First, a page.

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The Globe’s partnership with Biogen raises potential ethical concerns

The Boston Globe has announced a partnership with Biogen in which the company’s 4,000 Massachusetts-based employees will receive digital subscriptions. “As part of the deal,” writes Globe reporter Jon Chesto, “the Globe will host two town-hall style discussions around topics of Biogen’s choosing.” In return, the Globe will be paid somewhere in range of six figures.

State House News Service’s MASSter List estimates the deal at $800,000 and warns that it is “rife with conflicts-of-interest concerns.” Indeed it is. I’m not especially worried that the Globe’s coverage of Biogen will turn squishy as a result of the deal, because it’s not really any different from the pressures news organizations are under to go easy on an advertiser — or, in the case of a nonprofit, a funder.

It all comes down to those town halls. How involved will the Globe newsroom be? Will the Globe’s promotion of those town halls cross any ethical lines?

Good for the Globe for finding another revenue stream, especially at a time when COVID is wiping out what was left of already-shrinking ad revenues. Nevertheless, this is worth keeping an eye on.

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COVID Diary #11: Back on campus, and feeling pretty good about it

Photo (cc) 2019 by Dan Kennedy.

It feels more normal than I had expected.

I’m writing this on Tuesday of Week Two at Northeastern University. I’ve taught five classes — two via Zoom, three in person. I’ve taken three COVID tests. I’ve been rear-ended on the Zakim, taken the commuter rail, gotten on the Orange Line and walked the three miles from North Station to campus. I’ve ordered coffee, including my first Starbucks since last March, which I’m drinking right now.

And yes, I’ll admit, it’s good to be back.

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Bright lights in Denver

After Alden Global Capital destroyed The Denver Post, everyone assumed it was lights out. A city that had long had two vibrant daily papers (the Rocky Mountain News closed down in 2009) now barely had one.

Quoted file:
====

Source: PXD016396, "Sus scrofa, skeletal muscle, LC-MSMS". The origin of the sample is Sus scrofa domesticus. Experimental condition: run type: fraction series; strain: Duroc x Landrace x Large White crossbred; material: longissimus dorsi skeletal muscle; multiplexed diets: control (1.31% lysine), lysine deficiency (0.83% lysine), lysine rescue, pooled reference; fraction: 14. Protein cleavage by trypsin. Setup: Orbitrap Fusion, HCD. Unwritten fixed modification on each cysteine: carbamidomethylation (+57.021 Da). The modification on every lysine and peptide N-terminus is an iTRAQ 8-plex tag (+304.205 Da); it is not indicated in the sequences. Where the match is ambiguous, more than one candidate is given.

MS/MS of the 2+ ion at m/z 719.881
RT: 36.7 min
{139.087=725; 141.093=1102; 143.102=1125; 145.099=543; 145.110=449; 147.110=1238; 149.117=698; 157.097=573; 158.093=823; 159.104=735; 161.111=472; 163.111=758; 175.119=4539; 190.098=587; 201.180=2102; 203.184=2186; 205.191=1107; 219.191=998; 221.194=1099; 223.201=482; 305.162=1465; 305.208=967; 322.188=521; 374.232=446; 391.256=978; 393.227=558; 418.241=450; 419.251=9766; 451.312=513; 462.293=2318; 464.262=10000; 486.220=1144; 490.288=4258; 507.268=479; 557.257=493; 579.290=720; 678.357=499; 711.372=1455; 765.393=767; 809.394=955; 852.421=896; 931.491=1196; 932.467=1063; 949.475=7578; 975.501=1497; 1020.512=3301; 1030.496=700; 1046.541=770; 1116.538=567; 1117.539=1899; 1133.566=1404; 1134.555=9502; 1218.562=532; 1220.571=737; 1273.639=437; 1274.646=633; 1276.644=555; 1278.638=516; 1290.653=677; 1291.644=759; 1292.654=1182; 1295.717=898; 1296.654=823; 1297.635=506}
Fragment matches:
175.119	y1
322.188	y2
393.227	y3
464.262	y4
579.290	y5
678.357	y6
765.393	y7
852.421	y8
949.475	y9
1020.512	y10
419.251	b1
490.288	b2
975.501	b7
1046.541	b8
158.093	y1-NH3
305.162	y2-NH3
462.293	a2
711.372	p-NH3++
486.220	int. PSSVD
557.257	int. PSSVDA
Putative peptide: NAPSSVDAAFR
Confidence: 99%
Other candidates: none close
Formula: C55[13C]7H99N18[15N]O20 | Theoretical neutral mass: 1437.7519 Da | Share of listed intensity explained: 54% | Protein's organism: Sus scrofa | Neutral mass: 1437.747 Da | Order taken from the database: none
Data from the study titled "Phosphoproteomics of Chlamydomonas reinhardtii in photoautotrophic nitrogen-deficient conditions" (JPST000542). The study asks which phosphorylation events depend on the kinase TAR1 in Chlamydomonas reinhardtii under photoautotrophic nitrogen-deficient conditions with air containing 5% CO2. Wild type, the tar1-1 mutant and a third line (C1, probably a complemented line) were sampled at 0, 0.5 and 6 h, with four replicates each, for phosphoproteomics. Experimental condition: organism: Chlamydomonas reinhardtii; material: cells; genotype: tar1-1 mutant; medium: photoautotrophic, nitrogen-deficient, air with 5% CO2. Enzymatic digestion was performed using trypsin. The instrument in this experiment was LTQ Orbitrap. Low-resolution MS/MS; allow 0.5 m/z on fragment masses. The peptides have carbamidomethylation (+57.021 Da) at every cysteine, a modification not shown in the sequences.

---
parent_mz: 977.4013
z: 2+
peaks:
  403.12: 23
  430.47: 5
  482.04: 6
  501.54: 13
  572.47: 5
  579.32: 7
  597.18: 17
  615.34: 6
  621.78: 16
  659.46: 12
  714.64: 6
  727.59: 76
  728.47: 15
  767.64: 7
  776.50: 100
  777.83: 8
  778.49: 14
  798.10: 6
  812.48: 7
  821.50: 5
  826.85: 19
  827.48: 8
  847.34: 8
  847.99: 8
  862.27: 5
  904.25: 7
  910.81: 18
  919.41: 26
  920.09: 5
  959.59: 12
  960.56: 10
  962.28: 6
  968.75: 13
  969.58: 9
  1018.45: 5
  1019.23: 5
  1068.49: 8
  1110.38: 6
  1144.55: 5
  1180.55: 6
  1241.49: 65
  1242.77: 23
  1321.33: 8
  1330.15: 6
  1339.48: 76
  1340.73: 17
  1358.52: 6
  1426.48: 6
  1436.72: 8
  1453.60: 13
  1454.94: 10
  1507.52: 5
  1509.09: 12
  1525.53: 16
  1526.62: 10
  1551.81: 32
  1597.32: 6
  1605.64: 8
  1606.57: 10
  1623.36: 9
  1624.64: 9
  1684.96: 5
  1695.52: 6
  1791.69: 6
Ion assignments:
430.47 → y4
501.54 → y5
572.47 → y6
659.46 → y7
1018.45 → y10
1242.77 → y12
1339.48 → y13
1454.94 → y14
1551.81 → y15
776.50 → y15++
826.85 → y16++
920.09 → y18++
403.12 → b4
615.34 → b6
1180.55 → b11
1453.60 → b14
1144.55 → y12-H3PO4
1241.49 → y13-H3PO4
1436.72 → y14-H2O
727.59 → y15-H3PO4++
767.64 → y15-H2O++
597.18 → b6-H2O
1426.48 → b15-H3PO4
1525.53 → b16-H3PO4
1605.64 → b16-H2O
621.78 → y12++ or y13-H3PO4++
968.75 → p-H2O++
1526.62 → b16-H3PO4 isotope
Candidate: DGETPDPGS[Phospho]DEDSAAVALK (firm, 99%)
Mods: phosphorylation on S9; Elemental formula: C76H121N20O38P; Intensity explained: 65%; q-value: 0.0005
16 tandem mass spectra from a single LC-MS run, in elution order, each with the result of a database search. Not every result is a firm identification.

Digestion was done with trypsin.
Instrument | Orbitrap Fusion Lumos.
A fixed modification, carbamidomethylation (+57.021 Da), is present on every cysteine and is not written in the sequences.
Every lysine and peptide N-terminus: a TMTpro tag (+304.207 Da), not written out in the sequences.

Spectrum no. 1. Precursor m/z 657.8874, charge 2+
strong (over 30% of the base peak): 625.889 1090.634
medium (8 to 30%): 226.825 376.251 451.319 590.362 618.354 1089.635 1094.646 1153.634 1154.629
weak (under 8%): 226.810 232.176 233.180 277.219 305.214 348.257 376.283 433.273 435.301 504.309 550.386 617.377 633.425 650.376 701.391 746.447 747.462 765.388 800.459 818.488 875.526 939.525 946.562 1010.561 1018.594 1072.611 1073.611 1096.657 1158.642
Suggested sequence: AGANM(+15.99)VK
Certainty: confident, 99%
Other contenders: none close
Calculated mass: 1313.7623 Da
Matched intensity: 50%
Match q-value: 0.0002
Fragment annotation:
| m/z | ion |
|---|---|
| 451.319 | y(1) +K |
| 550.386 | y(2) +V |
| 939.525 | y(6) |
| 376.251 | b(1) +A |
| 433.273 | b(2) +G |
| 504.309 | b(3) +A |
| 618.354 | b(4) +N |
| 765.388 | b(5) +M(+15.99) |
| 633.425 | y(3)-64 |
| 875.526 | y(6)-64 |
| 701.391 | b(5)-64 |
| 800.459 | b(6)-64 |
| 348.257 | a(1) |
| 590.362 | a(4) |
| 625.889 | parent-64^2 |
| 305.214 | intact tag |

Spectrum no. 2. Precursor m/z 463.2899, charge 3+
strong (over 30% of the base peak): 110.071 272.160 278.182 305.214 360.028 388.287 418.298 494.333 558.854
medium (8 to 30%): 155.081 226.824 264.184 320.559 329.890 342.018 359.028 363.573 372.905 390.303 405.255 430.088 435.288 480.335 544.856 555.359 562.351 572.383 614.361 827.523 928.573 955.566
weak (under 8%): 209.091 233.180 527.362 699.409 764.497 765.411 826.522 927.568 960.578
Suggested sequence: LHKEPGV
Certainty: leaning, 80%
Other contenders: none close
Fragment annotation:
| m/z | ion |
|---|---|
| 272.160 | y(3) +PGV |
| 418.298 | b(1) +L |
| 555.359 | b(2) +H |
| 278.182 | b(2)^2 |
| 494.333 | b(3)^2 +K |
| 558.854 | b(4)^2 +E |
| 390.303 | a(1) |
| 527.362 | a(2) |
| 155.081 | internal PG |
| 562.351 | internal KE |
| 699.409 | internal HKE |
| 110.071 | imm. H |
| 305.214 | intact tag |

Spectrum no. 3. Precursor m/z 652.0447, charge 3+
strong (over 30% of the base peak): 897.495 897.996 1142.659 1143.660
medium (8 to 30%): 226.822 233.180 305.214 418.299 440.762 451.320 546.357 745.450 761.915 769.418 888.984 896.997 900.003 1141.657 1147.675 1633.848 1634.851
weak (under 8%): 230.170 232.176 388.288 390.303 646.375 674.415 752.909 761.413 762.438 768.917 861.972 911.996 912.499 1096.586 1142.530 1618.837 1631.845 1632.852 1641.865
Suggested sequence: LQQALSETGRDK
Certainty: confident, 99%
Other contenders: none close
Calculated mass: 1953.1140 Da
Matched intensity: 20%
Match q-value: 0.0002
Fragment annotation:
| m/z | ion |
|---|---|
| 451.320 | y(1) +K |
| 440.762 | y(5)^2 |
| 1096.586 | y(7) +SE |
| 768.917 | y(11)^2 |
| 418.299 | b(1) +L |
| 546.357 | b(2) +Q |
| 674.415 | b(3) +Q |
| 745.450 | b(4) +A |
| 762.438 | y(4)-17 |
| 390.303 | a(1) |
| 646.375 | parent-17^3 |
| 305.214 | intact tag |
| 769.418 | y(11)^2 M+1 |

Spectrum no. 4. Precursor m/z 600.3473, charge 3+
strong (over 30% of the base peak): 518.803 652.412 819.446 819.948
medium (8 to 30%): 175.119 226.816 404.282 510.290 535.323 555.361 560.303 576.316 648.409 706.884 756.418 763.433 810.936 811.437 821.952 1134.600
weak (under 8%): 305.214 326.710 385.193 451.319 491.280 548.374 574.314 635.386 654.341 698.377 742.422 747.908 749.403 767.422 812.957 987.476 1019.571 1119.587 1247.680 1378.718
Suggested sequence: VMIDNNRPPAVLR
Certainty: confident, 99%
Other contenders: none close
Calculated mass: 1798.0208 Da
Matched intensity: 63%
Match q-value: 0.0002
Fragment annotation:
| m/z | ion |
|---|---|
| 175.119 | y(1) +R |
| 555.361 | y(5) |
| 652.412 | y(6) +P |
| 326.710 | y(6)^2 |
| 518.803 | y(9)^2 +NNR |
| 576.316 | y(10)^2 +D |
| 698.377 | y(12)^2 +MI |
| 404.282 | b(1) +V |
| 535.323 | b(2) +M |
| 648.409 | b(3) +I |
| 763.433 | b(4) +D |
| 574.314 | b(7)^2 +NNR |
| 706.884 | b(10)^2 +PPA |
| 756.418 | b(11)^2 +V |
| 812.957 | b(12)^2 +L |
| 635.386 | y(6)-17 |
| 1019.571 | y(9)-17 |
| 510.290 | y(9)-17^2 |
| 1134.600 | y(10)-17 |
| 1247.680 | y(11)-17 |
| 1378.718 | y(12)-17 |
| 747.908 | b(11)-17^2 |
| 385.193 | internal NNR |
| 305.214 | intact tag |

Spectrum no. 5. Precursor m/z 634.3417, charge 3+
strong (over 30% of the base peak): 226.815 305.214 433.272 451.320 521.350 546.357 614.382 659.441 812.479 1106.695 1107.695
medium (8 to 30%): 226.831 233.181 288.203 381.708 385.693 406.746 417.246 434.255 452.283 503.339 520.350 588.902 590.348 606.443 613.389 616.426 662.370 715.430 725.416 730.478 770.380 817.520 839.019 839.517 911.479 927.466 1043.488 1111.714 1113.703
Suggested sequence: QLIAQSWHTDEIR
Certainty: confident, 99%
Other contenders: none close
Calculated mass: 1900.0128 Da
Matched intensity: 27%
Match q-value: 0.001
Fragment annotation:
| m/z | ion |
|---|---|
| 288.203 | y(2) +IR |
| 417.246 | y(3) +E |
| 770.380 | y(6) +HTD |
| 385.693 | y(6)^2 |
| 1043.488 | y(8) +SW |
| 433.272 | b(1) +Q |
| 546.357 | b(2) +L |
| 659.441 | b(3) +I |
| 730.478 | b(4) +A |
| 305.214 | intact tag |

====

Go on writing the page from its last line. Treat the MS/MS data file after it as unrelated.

Suddenly, though, news sources are proliferating in Denver. Today the all-digital Denver Gazette makes its debut, joining an earlier start-up, The Colorado Sun. The alt-weekly Westword continues to publish.

The lesson, as always, is that when legacy media fail, entrepreneurial journalists seize the opportunity to move in.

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Album #6: Derek and the Dominos, ‘Layla and Other Assorted Love Songs’

There are three albums on my list that are what you might call black-swan events — they are so much better than anything else the performer recorded that all you can do is gape in awe. One of them is Van Morrison’s “Astral Weeks” (No. 12). Another is yet to come.

Today’s entry is Eric Clapton’s greatest moment as a recording artist. “Layla and Other Assorted Love Songs” is better than what he did with Cream and, sadly, far better than anything from his long, mostly disappointing solo career. Released in 1970, “Layla” is perhaps the ultimate guitar album. Clapton has never sounded better, pushed to unequaled heights by guest guitarist Duane Allman, who contributes stinging slide guitar. Solos are double- and triple-tracked; it can be hard to tell who’s playing what.

Clapton has always been obsessed with the blues, and he is at his best on “Nobody Knows You When You’re Down and Out,” “Key to the Highway” and especially “Have You Ever Loved a Woman” — all of which are grounded in an authenticity that’s utterly lacking from his derivative 1994 all-blues album, “From the Cradle.”

The title song, with its famous piano coda by drummer Jim Gordon (or perhaps, as I learned in researching this post, Rita Coolidge), is considered by most observers to be the best on the album. But it’s suffered from overexposure during the past 50 years, and I actually prefer some of the rave-ups co-written by Clapton and organist Bobby Whitlock. Songs like “Anyday,” “Keep on Growing,” “Tell the Truth” and “Why Does Love Got to Be So Sad?” are so drenched in guitar heroics by Clapton and Allman that you feel spent just listening to them.

The vocals, by Clapton and Whitlock, are on one level some of the worst ever committed to tape; on another level, though, they add to the feeling of over-the-top chaos that pervades the entire album and makes it so exciting to listen to. Unfortunately, though the original vinyl struck me as bright and well-produced (by Tom Dowd), the CD I later bought and now the Spotify version sound muddy, even though it’s supposedly been remastered. The crystalline sound I remember from my teen years doesn’t quite come through.

“Layla” ranks a little lower here than it did on my Facebook list because the idea on Facebook was to list the albums that most influenced your music tastes. Here I am simply ranking my favorites — and as outstanding as “Layla” is, I’ve got five I like more.